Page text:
The retreat was unlike anything I’d done before. To be surrounded by a group of peers who’ve all signed up to take part in this creative growth, together, was motivating in a way I could never have anticipated. To hear their stories, both fictional and personal, to see them at work, to understand each other on a fundamental level, was overwhelming. For the first time in a very long time, I felt like I was really part of a community. Sure, I have love, friendship, and community here and in other spaces in my life, but there was something different about this one. Writing is a personal, vulnerable, deeply strange thing, and to share it wordlessly (ironic?) with this group was like having a boulder lifted from my shoulders. I never knew I carried it until it wasn’t there. Instead of hedging my nerdiness in regards to writing, as I often do in the real world, here I was free to be me, and my own aforementioned nerdiness could barely hold a candle compared to the group at large. I had so much to learn from these people, and the only tragedy is that I had but one week to work with.

The instructors were fantastic. Caring, careful, intelligent, sensitive, available people who had no reason to be, other than that we share something outside of our relative levels of success. I got to finally talk to these people—these people—and they treated me like one of their own, no questions asked.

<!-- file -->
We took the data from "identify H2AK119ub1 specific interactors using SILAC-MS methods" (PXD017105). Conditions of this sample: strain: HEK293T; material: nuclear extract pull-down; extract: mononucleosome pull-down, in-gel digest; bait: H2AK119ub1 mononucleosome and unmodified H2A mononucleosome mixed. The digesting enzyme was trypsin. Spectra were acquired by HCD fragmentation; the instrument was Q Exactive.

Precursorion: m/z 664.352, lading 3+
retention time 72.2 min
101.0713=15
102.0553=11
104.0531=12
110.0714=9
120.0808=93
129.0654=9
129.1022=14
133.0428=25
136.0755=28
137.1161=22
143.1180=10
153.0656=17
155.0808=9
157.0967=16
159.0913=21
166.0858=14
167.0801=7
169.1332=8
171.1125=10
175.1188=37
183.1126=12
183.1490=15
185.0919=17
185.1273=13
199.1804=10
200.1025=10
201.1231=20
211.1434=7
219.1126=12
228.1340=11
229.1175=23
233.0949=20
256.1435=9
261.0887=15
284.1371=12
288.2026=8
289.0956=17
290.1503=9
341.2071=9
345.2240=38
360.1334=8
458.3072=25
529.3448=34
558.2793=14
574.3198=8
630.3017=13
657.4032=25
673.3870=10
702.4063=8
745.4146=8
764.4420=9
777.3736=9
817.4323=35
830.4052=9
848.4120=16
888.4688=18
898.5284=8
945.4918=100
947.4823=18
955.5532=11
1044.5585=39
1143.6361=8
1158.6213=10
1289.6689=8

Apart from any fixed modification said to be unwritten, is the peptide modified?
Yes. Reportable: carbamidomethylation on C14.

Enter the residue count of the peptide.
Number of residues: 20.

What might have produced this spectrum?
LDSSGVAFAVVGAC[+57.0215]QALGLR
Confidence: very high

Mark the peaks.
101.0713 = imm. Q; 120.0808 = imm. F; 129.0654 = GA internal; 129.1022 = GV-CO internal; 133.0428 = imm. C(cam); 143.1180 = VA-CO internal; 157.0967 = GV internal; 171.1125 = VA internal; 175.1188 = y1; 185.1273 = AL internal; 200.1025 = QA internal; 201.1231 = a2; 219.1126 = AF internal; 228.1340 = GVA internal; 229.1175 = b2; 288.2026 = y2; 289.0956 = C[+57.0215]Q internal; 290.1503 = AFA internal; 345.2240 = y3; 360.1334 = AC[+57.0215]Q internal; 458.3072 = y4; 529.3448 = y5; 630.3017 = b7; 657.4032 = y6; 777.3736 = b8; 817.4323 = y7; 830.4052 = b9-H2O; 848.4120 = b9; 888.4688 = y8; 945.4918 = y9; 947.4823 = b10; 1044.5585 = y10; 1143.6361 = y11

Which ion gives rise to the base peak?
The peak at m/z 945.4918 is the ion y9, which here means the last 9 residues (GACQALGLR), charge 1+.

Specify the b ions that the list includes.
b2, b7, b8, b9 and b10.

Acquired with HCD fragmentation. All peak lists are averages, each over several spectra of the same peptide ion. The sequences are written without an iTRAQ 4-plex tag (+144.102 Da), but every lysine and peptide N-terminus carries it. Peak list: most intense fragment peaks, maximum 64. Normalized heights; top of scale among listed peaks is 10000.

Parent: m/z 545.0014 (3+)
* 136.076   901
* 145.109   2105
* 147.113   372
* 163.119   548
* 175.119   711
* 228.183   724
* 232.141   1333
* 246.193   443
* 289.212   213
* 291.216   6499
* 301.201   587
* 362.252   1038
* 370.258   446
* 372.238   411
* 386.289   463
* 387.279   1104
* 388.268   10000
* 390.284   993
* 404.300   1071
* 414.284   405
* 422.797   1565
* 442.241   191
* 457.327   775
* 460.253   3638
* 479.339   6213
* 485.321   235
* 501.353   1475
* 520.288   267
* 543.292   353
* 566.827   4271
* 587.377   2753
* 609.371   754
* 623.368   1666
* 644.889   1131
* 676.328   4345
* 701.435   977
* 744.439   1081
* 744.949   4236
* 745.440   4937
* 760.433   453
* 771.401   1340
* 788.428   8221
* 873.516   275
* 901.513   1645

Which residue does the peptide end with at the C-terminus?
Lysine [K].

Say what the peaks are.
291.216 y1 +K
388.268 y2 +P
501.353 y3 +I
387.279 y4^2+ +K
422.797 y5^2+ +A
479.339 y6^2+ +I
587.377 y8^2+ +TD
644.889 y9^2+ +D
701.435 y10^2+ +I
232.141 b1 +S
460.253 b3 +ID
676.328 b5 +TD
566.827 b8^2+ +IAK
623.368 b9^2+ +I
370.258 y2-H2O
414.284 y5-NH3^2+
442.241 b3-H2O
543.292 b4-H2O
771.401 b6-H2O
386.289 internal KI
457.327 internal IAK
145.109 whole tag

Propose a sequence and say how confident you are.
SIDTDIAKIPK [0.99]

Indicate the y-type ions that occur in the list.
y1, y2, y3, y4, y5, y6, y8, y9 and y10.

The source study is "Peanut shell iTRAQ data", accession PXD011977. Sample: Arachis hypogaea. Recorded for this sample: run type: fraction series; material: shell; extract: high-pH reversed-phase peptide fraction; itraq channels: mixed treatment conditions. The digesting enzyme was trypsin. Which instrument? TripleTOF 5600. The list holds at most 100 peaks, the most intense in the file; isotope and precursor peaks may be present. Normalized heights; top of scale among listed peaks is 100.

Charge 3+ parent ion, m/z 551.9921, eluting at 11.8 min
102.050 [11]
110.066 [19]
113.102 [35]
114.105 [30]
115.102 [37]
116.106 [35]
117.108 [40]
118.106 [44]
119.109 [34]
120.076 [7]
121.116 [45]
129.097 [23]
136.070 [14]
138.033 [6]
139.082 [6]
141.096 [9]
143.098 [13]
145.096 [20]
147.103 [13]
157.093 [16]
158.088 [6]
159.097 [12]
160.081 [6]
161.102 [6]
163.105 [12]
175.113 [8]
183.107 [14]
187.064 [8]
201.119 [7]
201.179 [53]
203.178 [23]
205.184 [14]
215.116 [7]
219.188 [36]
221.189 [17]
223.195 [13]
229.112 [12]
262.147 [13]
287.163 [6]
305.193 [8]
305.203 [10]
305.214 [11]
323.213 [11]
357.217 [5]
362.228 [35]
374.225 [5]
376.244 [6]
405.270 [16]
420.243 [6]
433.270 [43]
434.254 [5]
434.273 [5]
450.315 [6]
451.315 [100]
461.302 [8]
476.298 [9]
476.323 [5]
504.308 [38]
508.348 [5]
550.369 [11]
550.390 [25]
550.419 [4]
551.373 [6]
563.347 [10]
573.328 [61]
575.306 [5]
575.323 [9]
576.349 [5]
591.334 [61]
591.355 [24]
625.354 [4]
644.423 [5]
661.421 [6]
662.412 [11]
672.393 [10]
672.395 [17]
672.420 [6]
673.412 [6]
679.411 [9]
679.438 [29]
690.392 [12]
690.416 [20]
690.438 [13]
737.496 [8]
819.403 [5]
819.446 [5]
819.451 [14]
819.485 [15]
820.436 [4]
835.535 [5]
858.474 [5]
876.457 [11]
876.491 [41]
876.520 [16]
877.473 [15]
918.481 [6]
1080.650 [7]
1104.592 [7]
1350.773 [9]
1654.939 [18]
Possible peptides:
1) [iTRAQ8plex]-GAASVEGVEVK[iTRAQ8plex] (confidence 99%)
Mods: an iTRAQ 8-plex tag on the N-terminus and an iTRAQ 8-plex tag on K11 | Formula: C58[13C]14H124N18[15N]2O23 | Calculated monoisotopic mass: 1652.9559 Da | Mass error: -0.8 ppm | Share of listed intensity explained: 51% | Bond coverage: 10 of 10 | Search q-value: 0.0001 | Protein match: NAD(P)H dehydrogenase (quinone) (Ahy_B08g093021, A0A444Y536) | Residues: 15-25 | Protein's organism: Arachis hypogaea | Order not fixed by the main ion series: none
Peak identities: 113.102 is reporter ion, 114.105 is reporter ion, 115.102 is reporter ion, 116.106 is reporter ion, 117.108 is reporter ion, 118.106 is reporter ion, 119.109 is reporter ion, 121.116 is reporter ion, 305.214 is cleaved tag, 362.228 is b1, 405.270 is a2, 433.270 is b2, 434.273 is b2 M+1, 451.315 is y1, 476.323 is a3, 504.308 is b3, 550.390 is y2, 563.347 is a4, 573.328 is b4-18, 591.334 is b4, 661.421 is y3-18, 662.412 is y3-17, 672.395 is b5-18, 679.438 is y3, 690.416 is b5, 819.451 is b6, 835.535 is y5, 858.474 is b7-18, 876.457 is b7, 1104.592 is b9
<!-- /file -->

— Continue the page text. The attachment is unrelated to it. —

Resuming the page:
I got to pester John Berlyne with questions I never knew I had about agents, and rather than brush me aside he came and found me after his session so that I could ask the rest of the questions bouncing around in my head. I got to see Wesley Chu, delighted at finding his own books on the shelves of one of the best SFF bookstores I’ve been to in the world (in Old Town Stockholm), and I shared in that excitement with him—with a frikkin’ Campbell winner! I got to ask Tempest Bradford about my story, and she gave me such amazing feedback that I doubt I’ll ever forget our conversation. I got to know Thomas Olde Heuvelt and David Samwel, terrific people who shepherded me into meeting some of my idols at Worldcon. I got to sit down for an amicable lunch with Aliette de Bodard, who asked about my work with genuine interest, which lead to a long conversation about the nature of mortality and grief. I got to laugh with Dan Wells and his daughter, Audrey, about the boat-related shenanigans.